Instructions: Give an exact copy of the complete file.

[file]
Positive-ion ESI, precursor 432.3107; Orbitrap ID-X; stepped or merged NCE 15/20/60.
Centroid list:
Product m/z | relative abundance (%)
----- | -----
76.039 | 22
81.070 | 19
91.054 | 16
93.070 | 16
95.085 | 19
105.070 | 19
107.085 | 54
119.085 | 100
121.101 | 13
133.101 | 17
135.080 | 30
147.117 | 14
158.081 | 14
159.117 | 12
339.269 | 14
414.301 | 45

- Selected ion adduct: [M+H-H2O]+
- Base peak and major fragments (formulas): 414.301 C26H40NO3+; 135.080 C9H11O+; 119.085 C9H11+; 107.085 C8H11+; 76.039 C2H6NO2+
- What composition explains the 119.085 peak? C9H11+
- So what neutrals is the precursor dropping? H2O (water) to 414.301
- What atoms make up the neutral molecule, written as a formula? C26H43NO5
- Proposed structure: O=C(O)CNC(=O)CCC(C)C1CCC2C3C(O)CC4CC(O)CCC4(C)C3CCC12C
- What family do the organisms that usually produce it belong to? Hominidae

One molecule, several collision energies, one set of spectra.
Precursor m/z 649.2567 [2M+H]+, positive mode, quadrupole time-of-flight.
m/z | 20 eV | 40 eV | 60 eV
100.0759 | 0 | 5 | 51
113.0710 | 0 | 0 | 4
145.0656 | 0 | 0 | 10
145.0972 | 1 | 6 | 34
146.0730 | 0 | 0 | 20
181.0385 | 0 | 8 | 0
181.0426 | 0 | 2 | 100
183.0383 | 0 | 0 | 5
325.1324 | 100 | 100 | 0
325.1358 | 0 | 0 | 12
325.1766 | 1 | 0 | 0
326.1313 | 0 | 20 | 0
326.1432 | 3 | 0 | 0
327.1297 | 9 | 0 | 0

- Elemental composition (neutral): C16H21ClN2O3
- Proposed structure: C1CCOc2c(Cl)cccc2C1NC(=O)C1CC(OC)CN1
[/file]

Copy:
Positive-ion ESI, precursor 432.3107; Orbitrap ID-X; stepped or merged NCE 15/20/60.
Centroid list:
Product m/z | relative abundance (%)
----- | -----
76.039 | 22
81.070 | 19
91.054 | 16
93.070 | 16
95.085 | 19
105.070 | 19
107.085 | 54
119.085 | 100
121.101 | 13
133.101 | 17
135.080 | 30
147.117 | 14
158.081 | 14
159.117 | 12
339.269 | 14
414.301 | 45

- Selected ion adduct: [M+H-H2O]+
- Base peak and major fragments (formulas): 414.301 C26H40NO3+; 135.080 C9H11O+; 119.085 C9H11+; 107.085 C8H11+; 76.039 C2H6NO2+
- What composition explains the 119.085 peak? C9H11+
- So what neutrals is the precursor dropping? H2O (water) to 414.301
- What atoms make up the neutral molecule, written as a formula? C26H43NO5
- Proposed structure: O=C(O)CNC(=O)CCC(C)C1CCC2C3C(O)CC4CC(O)CCC4(C)C3CCC12C
- What family do the organisms that usually produce it belong to? Hominidae

One molecule, several collision energies, one set of spectra.
Precursor m/z 649.2567 [2M+H]+, positive mode, quadrupole time-of-flight.
m/z | 20 eV | 40 eV | 60 eV
100.0759 | 0 | 5 | 51
113.0710 | 0 | 0 | 4
145.0656 | 0 | 0 | 10
145.0972 | 1 | 6 | 34
146.0730 | 0 | 0 | 20
181.0385 | 0 | 8 | 0
181.0426 | 0 | 2 | 100
183.0383 | 0 | 0 | 5
325.1324 | 100 | 100 | 0
325.1358 | 0 | 0 | 12
325.1766 | 1 | 0 | 0
326.1313 | 0 | 20 | 0
326.1432 | 3 | 0 | 0
327.1297 | 9 | 0 | 0

- Elemental composition (neutral): C16H21ClN2O3
- Proposed structure: C1CCOc2c(Cl)cccc2C1NC(=O)C1CC(OC)CN1